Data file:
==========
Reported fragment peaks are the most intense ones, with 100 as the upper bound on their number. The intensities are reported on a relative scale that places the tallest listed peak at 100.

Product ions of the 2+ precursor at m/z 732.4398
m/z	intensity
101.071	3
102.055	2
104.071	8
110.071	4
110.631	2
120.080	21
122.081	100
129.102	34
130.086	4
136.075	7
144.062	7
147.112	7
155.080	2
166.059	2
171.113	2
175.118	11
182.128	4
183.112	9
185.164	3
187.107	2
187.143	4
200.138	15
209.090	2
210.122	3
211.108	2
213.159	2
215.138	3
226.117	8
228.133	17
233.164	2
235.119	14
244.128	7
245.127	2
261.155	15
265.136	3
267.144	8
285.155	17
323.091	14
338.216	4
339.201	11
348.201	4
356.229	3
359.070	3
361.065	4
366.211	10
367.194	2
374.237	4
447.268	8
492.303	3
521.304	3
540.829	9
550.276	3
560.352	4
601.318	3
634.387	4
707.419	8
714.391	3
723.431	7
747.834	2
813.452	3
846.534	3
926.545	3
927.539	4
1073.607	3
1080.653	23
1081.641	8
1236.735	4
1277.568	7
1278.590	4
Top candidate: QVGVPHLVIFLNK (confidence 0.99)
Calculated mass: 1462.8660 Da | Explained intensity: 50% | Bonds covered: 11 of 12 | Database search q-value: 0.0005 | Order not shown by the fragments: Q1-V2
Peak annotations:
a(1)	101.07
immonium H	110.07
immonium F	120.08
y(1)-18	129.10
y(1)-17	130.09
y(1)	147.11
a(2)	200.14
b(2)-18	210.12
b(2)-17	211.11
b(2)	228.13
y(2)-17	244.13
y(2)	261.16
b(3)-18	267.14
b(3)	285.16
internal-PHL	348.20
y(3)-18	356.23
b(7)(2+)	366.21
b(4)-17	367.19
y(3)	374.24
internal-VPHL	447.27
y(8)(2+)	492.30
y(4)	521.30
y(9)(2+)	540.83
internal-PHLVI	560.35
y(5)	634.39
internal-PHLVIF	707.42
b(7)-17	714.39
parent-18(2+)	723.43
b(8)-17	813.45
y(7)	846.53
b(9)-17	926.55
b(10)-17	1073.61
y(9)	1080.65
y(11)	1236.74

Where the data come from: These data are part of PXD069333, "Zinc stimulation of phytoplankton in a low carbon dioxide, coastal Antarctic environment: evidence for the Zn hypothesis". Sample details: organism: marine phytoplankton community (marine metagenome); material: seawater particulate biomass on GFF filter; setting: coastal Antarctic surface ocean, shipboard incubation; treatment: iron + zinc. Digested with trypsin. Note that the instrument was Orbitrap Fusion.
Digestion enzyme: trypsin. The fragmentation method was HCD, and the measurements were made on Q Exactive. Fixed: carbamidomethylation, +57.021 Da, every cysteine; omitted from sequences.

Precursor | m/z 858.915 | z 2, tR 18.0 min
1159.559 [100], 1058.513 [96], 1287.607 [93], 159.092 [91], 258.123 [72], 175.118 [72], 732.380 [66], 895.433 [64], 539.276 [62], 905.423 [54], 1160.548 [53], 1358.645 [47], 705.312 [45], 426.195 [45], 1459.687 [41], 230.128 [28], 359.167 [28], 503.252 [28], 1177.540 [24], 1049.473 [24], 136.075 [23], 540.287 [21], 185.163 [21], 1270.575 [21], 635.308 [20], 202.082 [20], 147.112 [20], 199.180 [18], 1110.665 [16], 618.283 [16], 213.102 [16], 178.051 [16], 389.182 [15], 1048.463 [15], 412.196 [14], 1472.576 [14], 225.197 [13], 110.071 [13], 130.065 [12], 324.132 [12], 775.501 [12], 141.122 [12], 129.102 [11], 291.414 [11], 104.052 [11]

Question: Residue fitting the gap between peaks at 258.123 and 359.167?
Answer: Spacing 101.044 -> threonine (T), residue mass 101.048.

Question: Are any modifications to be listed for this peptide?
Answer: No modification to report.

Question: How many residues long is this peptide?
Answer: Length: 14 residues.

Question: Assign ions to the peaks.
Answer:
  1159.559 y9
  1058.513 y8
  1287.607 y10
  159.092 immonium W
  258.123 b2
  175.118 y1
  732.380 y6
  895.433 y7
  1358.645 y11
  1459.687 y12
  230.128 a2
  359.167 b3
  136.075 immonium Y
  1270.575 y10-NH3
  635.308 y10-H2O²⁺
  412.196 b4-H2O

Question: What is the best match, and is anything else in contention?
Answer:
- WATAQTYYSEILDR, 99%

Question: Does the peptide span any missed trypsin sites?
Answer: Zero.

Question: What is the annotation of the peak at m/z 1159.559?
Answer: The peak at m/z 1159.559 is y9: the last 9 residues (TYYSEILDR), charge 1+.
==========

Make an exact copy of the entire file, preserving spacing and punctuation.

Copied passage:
Reported fragment peaks are the most intense ones, with 100 as the upper bound on their number. The intensities are reported on a relative scale that places the tallest listed peak at 100.

Product ions of the 2+ precursor at m/z 732.4398
m/z	intensity
101.071	3
102.055	2
104.071	8
110.071	4
110.631	2
120.080	21
122.081	100
129.102	34
130.086	4
136.075	7
144.062	7
147.112	7
155.080	2
166.059	2
171.113	2
175.118	11
182.128	4
183.112	9
185.164	3
187.107	2
187.143	4
200.138	15
209.090	2
210.122	3
211.108	2
213.159	2
215.138	3
226.117	8
228.133	17
233.164	2
235.119	14
244.128	7
245.127	2
261.155	15
265.136	3
267.144	8
285.155	17
323.091	14
338.216	4
339.201	11
348.201	4
356.229	3
359.070	3
361.065	4
366.211	10
367.194	2
374.237	4
447.268	8
492.303	3
521.304	3
540.829	9
550.276	3
560.352	4
601.318	3
634.387	4
707.419	8
714.391	3
723.431	7
747.834	2
813.452	3
846.534	3
926.545	3
927.539	4
1073.607	3
1080.653	23
1081.641	8
1236.735	4
1277.568	7
1278.590	4
Top candidate: QVGVPHLVIFLNK (confidence 0.99)
Calculated mass: 1462.8660 Da | Explained intensity: 50% | Bonds covered: 11 of 12 | Database search q-value: 0.0005 | Order not shown by the fragments: Q1-V2
Peak annotations:
a(1)	101.07
immonium H	110.07
immonium F	120.08
y(1)-18	129.10
y(1)-17	130.09
y(1)	147.11
a(2)	200.14
b(2)-18	210.12
b(2)-17	211.11
b(2)	228.13
y(2)-17	244.13
y(2)	261.16
b(3)-18	267.14
b(3)	285.16
internal-PHL	348.20
y(3)-18	356.23
b(7)(2+)	366.21
b(4)-17	367.19
y(3)	374.24
internal-VPHL	447.27
y(8)(2+)	492.30
y(4)	521.30
y(9)(2+)	540.83
internal-PHLVI	560.35
y(5)	634.39
internal-PHLVIF	707.42
b(7)-17	714.39
parent-18(2+)	723.43
b(8)-17	813.45
y(7)	846.53
b(9)-17	926.55
b(10)-17	1073.61
y(9)	1080.65
y(11)	1236.74

Where the data come from: These data are part of PXD069333, "Zinc stimulation of phytoplankton in a low carbon dioxide, coastal Antarctic environment: evidence for the Zn hypothesis". Sample details: organism: marine phytoplankton community (marine metagenome); material: seawater particulate biomass on GFF filter; setting: coastal Antarctic surface ocean, shipboard incubation; treatment: iron + zinc. Digested with trypsin. Note that the instrument was Orbitrap Fusion.
Digestion enzyme: trypsin. The fragmentation method was HCD, and the measurements were made on Q Exactive. Fixed: carbamidomethylation, +57.021 Da, every cysteine; omitted from sequences.

Precursor | m/z 858.915 | z 2, tR 18.0 min
1159.559 [100], 1058.513 [96], 1287.607 [93], 159.092 [91], 258.123 [72], 175.118 [72], 732.380 [66], 895.433 [64], 539.276 [62], 905.423 [54], 1160.548 [53], 1358.645 [47], 705.312 [45], 426.195 [45], 1459.687 [41], 230.128 [28], 359.167 [28], 503.252 [28], 1177.540 [24], 1049.473 [24], 136.075 [23], 540.287 [21], 185.163 [21], 1270.575 [21], 635.308 [20], 202.082 [20], 147.112 [20], 199.180 [18], 1110.665 [16], 618.283 [16], 213.102 [16], 178.051 [16], 389.182 [15], 1048.463 [15], 412.196 [14], 1472.576 [14], 225.197 [13], 110.071 [13], 130.065 [12], 324.132 [12], 775.501 [12], 141.122 [12], 129.102 [11], 291.414 [11], 104.052 [11]

Question: Residue fitting the gap between peaks at 258.123 and 359.167?
Answer: Spacing 101.044 -> threonine (T), residue mass 101.048.

Question: Are any modifications to be listed for this peptide?
Answer: No modification to report.

Question: How many residues long is this peptide?
Answer: Length: 14 residues.

Question: Assign ions to the peaks.
Answer:
  1159.559 y9
  1058.513 y8
  1287.607 y10
  159.092 immonium W
  258.123 b2
  175.118 y1
  732.380 y6
  895.433 y7
  1358.645 y11
  1459.687 y12
  230.128 a2
  359.167 b3
  136.075 immonium Y
  1270.575 y10-NH3
  635.308 y10-H2O²⁺
  412.196 b4-H2O

Question: What is the best match, and is anything else in contention?
Answer:
- WATAQTYYSEILDR, 99%

Question: Does the peptide span any missed trypsin sites?
Answer: Zero.

Question: What is the annotation of the peak at m/z 1159.559?
Answer: The peak at m/z 1159.559 is y9: the last 9 residues (TYYSEILDR), charge 1+.